Meals that Matter
Superfood ingredients and novel proteins offer pets potential health
benefits as well as mealtime excitement.
BY LIZE TT BOND
Pet food and treats have lately seen a proliferation of the inclu- sion of superfood and novel ingredients. Nutritionally dense superfoods are believed to deliver their share of healthful benefits, such as fighting disease, boosting energy and maintaining good
health. Novel proteins provide their own nutritional advantages,
including possibly alleviating allergy issues or simply providing
“As consumers understand more about their own diets, they are
also demanding better ingredients and recipes that will liven up meal-
time for their pets,” said Chanda Leary-Coutu, director of consumer
experience for WellPet in Tewksbury, Mass. “Novel ingredients check
both of those boxes.”
Protein is one of the main causes of dietary intolerance, and as
concern for food sensitivities in pets continues to grow, determining
the ingredient a pet is reacting to can be a challenge, said Annabelle
Immega, trade marketing manager for Petcurean Pet Nutrition in
Chilliwack, British Columbia, Canada.
Lonnie Schwimmer, president of Koha Pet Food in Delray Beach,
Fla., noted that proteins such as kangaroo, venison or guinea fowl,
which might not have been fed to a pet previously, can lower the
chances of developing these issues.
When it comes to determining an already-present food sensitivity,
Joni Anderson, practice manager for T.H.E. Cat Hospital in Tustin,
Calif., and T.H.E. Westside Cat Practice in Marina Del Rey, Calif., said
that consumer education is crucial.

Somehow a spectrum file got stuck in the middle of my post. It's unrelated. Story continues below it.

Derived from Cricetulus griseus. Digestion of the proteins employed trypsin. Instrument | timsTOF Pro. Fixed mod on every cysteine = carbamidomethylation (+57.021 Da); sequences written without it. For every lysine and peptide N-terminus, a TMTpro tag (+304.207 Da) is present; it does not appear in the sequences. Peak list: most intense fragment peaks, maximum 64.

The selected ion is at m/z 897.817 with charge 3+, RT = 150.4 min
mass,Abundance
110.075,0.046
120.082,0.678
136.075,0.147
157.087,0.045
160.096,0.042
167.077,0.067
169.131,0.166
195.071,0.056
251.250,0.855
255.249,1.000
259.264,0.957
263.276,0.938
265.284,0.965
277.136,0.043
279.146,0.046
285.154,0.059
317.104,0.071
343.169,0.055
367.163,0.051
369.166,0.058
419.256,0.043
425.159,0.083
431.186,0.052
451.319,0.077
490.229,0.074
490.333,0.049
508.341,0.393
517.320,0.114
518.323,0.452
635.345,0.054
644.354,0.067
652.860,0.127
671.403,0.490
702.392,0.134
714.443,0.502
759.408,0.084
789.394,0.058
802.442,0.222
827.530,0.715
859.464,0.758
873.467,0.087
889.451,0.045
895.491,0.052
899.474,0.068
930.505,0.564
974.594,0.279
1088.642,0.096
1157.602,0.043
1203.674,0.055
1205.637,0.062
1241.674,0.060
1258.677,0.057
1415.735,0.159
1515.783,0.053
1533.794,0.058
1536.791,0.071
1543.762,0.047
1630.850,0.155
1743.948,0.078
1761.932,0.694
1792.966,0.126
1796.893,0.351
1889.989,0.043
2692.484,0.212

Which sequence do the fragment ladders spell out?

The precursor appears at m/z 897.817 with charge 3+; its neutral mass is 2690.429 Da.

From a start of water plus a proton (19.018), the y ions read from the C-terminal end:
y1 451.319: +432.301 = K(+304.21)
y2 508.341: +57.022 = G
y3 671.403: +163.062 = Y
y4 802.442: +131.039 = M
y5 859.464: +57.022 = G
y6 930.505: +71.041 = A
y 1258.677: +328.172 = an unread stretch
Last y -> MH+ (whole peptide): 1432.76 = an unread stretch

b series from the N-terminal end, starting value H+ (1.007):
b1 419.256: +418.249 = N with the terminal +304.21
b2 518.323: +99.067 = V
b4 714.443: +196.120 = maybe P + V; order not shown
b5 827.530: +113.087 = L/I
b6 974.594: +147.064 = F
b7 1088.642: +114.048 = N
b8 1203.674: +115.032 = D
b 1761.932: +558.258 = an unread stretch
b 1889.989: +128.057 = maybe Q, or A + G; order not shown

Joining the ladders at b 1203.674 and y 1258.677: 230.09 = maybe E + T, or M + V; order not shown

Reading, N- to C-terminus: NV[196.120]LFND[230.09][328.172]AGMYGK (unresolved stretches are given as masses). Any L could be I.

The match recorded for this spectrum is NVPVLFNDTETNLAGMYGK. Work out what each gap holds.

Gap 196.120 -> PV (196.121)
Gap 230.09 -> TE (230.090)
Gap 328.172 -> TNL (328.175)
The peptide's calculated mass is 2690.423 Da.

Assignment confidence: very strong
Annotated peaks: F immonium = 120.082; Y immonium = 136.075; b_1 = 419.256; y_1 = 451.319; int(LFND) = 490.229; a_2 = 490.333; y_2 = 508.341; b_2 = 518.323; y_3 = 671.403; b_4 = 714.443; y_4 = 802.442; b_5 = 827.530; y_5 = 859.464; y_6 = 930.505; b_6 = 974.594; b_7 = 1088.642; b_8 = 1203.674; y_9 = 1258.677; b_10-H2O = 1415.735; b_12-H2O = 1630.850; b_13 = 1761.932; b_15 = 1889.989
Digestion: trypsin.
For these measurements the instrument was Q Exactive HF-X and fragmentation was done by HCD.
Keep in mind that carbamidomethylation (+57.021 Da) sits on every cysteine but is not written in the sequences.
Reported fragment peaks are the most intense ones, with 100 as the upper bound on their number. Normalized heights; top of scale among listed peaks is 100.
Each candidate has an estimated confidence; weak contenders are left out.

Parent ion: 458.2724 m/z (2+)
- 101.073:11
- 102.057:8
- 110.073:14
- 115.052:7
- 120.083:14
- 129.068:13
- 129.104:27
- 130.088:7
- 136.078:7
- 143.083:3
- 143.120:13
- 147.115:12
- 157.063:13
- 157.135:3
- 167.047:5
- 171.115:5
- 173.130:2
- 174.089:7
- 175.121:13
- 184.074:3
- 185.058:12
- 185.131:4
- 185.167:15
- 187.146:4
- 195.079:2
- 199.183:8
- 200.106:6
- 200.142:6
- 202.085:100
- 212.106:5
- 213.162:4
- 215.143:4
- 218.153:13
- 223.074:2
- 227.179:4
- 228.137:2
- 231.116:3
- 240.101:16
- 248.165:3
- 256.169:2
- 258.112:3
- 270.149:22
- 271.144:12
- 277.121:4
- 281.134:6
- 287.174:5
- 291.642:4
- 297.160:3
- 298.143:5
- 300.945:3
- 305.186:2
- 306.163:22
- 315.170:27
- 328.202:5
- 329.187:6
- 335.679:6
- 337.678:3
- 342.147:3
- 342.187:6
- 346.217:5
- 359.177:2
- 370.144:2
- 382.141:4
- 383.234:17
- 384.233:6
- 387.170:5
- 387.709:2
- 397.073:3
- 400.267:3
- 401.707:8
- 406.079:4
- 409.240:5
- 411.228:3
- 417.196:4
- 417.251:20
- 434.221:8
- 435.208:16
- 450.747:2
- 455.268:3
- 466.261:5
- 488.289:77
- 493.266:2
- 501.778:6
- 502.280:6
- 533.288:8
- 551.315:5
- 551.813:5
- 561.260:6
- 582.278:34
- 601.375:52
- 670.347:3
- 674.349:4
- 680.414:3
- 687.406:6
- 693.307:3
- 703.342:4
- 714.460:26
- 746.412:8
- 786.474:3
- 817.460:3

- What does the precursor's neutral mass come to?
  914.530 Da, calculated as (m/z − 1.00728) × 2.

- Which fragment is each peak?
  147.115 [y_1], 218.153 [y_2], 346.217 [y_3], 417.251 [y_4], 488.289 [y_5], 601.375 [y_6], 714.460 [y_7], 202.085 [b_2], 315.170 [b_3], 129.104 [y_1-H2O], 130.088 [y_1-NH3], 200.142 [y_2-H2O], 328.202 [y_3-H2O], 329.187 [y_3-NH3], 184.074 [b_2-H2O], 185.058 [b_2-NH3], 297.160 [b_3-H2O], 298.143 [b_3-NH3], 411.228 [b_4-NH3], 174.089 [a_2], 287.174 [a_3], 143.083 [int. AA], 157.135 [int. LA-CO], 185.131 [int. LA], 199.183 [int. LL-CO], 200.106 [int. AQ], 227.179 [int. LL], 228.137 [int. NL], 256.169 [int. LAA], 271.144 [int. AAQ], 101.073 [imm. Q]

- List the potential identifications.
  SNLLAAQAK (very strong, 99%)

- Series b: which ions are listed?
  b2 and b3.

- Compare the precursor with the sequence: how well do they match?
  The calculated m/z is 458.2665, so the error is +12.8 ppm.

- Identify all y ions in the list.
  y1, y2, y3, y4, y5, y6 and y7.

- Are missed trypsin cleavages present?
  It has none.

“Food trials are very regimented and specific, and everyone in the
pet’s household must be aware of the ingredient being eliminated,
which could be hidden in an innocently fed treat,” she said.
By feeding recipes with superfood ingredients, owners feel their
pets are receiving a balance of antioxidants, vitamins and minerals
while providing more flavors and textures to enjoy at mealtime,
A wide range of beneficial, nutrient-rich superfoods are now avail-
able, said Ann Hudson, vice president of marketing for Whitebridge
Pet Brands in St. Louis. For example, ingredients such as pumpkin,
which is an easily digested source of vitamins A and C, coconut for
skin health, or mung beans, which support good bacterial flora, are
finding their way into dog and cat foods and treats.
“Superfoods offer a new way to deliver superior nutrition, with
recognizable ingredients that we already know are beneficial,” Hudson said.
For these reasons, pet owners seeking natural solutions to address
common pet health concerns often turn to superfoods, said Joe Livermore, director of sales and marketing for Blackwood Pet Food, a
brand of Lisbon, Ohio-based BrightPet Nutrition Group.
While consumer motivations to purchase foods containing novel
proteins and superfood ingredients are many, Anne Carlson, founder
and CEO of Jiminy’s in Berkeley, Calif., noted that many pet owners
might simply be seeking variety.
“Consumers don’t want to eat the same thing every day and believe that their ‘baby’ feels the same way,” she said. “We want our
pets to live a long, healthy life, and choosing the best food possible
can help make this a reality.”
Packed with antioxidants, fruits such as
blueberries and cranberries are showing up in
ingredient panels for pet foods and treats.